Nonprofit plan sponsors with multiple providers with different investments and embedded costs may require retaining an experienced retirement plan consultant to streamline the plan. Many 403(b) sponsors find it advantageous to move to a single provider with an efficient cost structure and investment offerings that best benefits the participants.
Understanding Plan Fees
The implementation of 408(b)2 in 2012 represented a major step in assisting plan sponsors in understanding plan fees, re-negotiating those fees and gaining a better understanding of the costs associated with the services being provided. In many cases, providers have updated the services and expanded their platforms to better serve their clients in an effort to retain existing business. All of these developments are positive for the discerning 403(b) plan sponsor.
Enhancing Plan Features
There are numerous features in plan design that sponsors can employ to increase the success of their plan and participants' retirement outcomes. Some key design features include auto-enrollment of current and new employees, auto-deferral, auto-deferral increase, and selection of a Qualified Default Investment Alternative (QDIA). Providing enhanced participant information on projected retirement savings and income replacement by retirement age are also important participant incentives to increase the success of the 403(b) plan.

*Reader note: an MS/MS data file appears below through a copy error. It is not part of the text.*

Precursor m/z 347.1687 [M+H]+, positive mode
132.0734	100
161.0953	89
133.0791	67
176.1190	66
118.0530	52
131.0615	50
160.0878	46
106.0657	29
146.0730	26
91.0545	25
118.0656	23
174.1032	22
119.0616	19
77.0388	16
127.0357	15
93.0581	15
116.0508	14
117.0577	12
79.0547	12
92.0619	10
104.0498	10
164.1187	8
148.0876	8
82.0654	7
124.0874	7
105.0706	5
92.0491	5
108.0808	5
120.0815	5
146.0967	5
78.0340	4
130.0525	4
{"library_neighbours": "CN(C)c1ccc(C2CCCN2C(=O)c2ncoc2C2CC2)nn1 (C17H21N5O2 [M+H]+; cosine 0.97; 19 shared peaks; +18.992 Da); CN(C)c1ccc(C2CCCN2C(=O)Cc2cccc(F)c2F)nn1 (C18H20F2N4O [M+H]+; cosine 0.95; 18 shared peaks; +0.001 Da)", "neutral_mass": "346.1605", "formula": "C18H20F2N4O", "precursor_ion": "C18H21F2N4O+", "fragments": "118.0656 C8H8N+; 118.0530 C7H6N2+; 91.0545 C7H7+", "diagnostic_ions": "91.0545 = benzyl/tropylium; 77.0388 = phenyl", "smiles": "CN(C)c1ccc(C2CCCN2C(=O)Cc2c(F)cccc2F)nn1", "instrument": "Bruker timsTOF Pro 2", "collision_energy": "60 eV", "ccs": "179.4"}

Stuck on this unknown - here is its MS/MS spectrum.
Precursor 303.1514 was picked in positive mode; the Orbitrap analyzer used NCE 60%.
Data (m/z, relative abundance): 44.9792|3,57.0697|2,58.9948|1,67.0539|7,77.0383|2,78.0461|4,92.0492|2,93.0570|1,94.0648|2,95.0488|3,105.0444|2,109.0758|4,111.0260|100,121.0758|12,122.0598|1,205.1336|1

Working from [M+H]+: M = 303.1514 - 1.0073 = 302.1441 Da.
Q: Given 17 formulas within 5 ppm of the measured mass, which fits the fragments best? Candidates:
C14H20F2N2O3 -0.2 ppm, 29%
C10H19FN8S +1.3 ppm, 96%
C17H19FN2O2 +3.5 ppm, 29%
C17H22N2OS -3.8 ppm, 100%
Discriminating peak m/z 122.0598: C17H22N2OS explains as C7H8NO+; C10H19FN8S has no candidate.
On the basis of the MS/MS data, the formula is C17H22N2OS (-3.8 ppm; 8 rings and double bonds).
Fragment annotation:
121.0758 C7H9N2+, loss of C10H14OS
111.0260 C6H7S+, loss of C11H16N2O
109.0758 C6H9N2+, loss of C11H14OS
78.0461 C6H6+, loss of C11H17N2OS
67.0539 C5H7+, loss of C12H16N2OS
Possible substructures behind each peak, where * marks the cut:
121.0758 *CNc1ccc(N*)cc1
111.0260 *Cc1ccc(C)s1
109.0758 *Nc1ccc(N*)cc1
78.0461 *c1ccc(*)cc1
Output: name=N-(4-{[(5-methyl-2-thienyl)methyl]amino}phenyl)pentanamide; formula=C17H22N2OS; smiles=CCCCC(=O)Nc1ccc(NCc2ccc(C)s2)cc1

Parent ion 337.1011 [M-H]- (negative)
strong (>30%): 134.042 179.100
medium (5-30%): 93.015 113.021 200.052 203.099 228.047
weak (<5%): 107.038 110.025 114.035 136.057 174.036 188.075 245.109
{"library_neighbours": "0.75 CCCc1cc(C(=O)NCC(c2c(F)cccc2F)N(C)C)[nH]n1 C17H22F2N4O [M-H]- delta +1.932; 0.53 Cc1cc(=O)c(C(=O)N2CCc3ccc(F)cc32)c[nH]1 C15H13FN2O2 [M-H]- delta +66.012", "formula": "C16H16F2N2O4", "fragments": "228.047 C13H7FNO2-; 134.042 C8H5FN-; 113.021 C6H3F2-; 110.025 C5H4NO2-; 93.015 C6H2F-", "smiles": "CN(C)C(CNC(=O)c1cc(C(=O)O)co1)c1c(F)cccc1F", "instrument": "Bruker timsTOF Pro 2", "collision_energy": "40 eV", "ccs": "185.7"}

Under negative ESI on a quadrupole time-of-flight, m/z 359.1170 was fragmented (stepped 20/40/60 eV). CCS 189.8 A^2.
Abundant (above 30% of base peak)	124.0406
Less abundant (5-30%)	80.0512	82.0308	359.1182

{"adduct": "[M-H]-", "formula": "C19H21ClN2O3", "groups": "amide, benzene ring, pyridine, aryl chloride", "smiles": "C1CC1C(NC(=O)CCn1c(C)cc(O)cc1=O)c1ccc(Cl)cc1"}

The current trend is to de-emphasize participant education and focus on plan design features that optimize participation, asset allocation, and maximize deferrals.
Planning for the Future
When using independent third-party consultants, it is important that the retirement plan adviser have specific experience in an ERISA environment, even if the 403(b) plan is non-ERISA. This experience and background will ensure that the plan sponsor is attaining the highest standard of prudent care and is implementing best practices. The advisor should be able to draw from the practices of a wide range of providers so that if the plan services are determined to be limited, outdated, or overpriced, the advisor will be able to recommend better solutions.
Retirement plans offered at different nonprofit organizations are at different stages of development. Advisors that are familiar with more evolved retirement plans can "see the future" and are able to lay out a blueprint for success.
Many qualified retirement plan advisors that have historically advised 401(k) plans can contribute significantly to 403(b) plan sponsors. Their expertise and fiduciary knowledge gained from operating in a ERISA world can benefit nonprofit organizations that are now progressing into an ERISA fiduciary environment. An advisor well-versed in ERISA standards can effectively apply that same level of due diligence, prudence and fiduciary standards to the 403(b) plan of a nonprofit organization.
Fiduciary oversight of a 403(b) plan has become a challenging role for many plan sponsors, especially if their administrative responsibilities are still burdened with multiple vendors. Periodic plan benchmarking is a critical function for all plan fiduciaries, regardless of the retirement plan type or size. Benchmarking helps plan sponsors upgrade plan services, plan design and participant services at a competitive price.